ArrowArtboardCreated with Sketch.Title ChevronTitle ChevronIcon FacebookIcon LinkedinIcon Mail ContactPath LayerIcon MailPositive ArrowIcon PrintIcon Twitter

Deal reached after South Korean delivery drivers protest overwork

Couriers tell of 90-hour work weeks and fend off customer complaints

Delivery drivers protest in a central Seoul park against long working hours on Wednesday. (Photo by Steven Borowiec)

SEOUL -- As the hot summer sun rose over a park in the center of Seoul's financial district, thousands of delivery drivers clad in vests emblazoned with the slogan "No more deaths by overwork" sought shade under the trees. White-collar professionals toting briefcases and iced coffees passed by on their morning commutes.

As part of a nationwide strike, the drivers had spent the night on the concrete ground in the center of Yeouido Park to call attention to the harsh working conditions they endure.

Organizers of the protest say they picked this conspicuous spot, down the road from South Korea's parliament and in the shadow of skyscrapers where many of the country's most powerful companies have their offices, to communicate how the boom in online shopping is exacting a human cost on couriers.

"To solve this problem, to prevent drivers from dying, we need to raise our voices," Kang Min-wook, an organizer of the strike, told Nikkei Asia on the sidelines of the gathering. "It's not that we want more money. We just want to be freed from having to work such long hours and doing sorting work that the companies should take responsibility for," Kang said.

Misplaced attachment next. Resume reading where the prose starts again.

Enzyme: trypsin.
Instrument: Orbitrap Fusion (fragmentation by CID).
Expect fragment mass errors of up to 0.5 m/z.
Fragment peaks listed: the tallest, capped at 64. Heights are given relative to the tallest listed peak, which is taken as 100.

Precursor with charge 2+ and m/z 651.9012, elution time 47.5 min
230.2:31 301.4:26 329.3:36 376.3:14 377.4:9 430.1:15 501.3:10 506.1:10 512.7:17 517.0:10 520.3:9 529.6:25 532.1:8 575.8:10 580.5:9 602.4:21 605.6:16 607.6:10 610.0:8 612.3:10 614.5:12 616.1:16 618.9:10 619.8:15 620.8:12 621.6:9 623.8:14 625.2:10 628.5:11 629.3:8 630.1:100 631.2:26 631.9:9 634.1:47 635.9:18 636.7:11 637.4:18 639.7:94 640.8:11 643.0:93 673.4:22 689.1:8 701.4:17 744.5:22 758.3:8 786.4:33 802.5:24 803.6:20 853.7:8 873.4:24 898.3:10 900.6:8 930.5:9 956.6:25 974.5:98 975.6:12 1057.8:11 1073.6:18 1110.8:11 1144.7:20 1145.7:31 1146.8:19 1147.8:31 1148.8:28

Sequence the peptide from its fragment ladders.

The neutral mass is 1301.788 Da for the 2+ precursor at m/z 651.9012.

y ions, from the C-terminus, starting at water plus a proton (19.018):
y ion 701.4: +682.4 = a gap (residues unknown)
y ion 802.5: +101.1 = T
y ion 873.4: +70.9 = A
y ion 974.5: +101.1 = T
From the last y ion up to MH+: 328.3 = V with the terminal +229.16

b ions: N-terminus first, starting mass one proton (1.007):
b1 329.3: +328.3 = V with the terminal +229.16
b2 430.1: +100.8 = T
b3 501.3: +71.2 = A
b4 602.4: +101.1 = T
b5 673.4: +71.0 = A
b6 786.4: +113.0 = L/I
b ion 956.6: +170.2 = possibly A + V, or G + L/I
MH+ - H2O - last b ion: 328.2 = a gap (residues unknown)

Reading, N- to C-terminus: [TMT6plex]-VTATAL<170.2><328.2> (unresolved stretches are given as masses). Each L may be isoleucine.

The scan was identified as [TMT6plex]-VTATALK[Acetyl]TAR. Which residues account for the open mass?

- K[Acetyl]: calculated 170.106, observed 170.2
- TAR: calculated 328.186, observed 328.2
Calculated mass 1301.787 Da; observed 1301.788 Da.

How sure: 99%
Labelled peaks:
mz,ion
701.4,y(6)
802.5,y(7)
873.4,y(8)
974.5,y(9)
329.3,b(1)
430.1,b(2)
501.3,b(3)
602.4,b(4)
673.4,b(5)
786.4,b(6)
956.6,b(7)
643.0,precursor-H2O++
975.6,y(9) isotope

The strike appeared to add a sense of urgency to the union's negotiations with management, and the two sides reached a tentative deal, whereby the companies agreed to hire workers to sort packages in September, and to cap drivers' hours at 60 per week.

After the deaths of drivers garnered intense national attention late last year, logistics companies and drivers reached a deal on those two issues in January, but the companies later asked for a one-year grace period in implementation. Drivers said this week's strike was motivated by frustration with companies' inaction.

Normal deliveries are set to resume on Friday, Kang told Nikkei by text message on Thursday.

The coronavirus pandemic has led to huge increases in online shopping in South Korea, and logistics companies, including couriers Lotte Global Logistics and Hanjin Shipping, are competing with newcomers like e-commerce giant Coupang to offer quick, inexpensive deliveries. As drivers' workloads have ballooned, this competition has pushed their earnings per delivery lower. And because drivers are classified as irregular workers, they receive no minimum wage or paid leave.

Last year, labor groups attributed the deaths of 16 drivers to cardiovascular ailments that they said were caused by long hours of physically strenuous work. This week, the union that led the protests said a driver had fallen into a coma after delivering 250 parcels per day. The union said in a statement that the driver, a 47-year-old surnamed Lim, was discovered in bed by his wife, having an apparent seizure.

Lim lives in Seongnam, a satellite city south of Seoul, and had worked for Lotte Global Logistics for more than two years, the union said. Lim's wife told the union that he would leave for work at 7 a.m. and return home between 1 a.m. and 3 a.m. six days a week, clocking more than 90 hours per week on the job.